What effect did 2021 Diwali have on Delhi air pollution? We previously discussed Diwali’s serious impact on Delhi air pollution. But how did 2021 Diwali pollution compare to past years?
Analyzing 2021 Diwali Air Pollution in Delhi
To get to the bottom of this, the Smart Air team in India analyzed the five years PM2.5 data from the US Embassy in Delhi to track air pollution before, during, and after Diwali.
2021 Diwali Pollution
First, let’s take a look at the PM2.5 data published by the US Embassy in Delhi during Diwali in 2021. PM2.5 spiked during Diwali by over 100% compared to the days prior. Delhi PM2.5 levels were already hovering around 25 times higher than the WHO recommended limit during the 3 days prior. But once Diwali started, levels got to over 60 times the WHO recommended limit.
2020 Diwali Pollution
In 2020, Delhi’s air quality peaked during Diwali day with PM2.5 levels crossing WHO’s recommended limit. The air quality did improve a day after Diwali with a daily average reading of 257 ug/m3 which is over 25 the WHO recommended limit.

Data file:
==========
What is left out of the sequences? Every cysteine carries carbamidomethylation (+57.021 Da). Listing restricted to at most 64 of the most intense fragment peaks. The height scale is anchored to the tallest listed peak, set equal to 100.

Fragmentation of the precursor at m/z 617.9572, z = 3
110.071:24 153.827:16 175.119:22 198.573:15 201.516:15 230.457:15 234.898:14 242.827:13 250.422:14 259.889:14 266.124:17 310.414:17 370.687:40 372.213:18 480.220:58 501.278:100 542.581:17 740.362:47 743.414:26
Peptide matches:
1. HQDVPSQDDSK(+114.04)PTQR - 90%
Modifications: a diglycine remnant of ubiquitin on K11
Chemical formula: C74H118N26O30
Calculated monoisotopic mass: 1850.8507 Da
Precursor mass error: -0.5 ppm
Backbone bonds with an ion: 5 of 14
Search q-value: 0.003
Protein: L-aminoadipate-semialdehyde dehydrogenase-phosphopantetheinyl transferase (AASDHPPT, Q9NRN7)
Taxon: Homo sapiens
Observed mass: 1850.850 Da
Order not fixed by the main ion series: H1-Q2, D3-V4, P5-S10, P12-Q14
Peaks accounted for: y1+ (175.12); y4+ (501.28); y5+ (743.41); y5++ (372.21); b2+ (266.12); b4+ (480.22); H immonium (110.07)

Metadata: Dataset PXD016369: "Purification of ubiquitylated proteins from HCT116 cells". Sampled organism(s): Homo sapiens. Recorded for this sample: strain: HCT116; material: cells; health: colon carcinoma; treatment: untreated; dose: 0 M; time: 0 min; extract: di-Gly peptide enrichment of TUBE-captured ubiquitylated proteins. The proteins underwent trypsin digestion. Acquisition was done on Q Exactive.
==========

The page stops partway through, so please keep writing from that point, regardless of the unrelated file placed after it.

2019 Diwali Pollution
In 2019, Delhi’s air quality didn’t change much before and after Diwali where PM2.5 levels peaked at 188 ug/m3 compared to 176 ug/m3 on Diwali day.
2018 Diwali Pollution
2018 saw a big change in air quality with PM levels degrading to 3x times a day after Diwali. Just after Diwali, the PM2.5 levels averaged 454 ug/m3 which is 4.5 times the WHO safe limit.
2017 Diwali Pollution
Delhi’s air quality level averaged over 1000 ug/m3 just three days before Diwali in 2017. Delhi’s PM levels were whopping 100 times WHO recommended limit. Though Delhi saw some respite as air quality improved further. However, just a day after Diwali the PM2.5 levels again reached the hazardous level of 575 ug/m3.
2016 Diwali Pollution
In 2016, the quality was nearly three times worse a day after Diwali with PM2.5 levels reaching a daily average of 998 ug/m3.
Table-1: Delhi’s PM2.5 Daily Average Before, On, and After Diwali
|Year||3 Days Before||2 Days Before||1 Day Before||Diwali||After Diwali||% Change|
PM2.5 is of particular interest because these tiny particles are small enough to enter the bloodstream and enter our organs causing heart disease, cancer, and other health problems. The picture below shows how small these pollution particles are.
How I Protect Myself During Diwali and Delhi’s Winters
Despite the harms of PM2.5, studies have found that wearing masks prevents physiological harm to the body. Also using air purifiers in your home has been shown to have positive effects on blood pressure, inflammation, and immune response.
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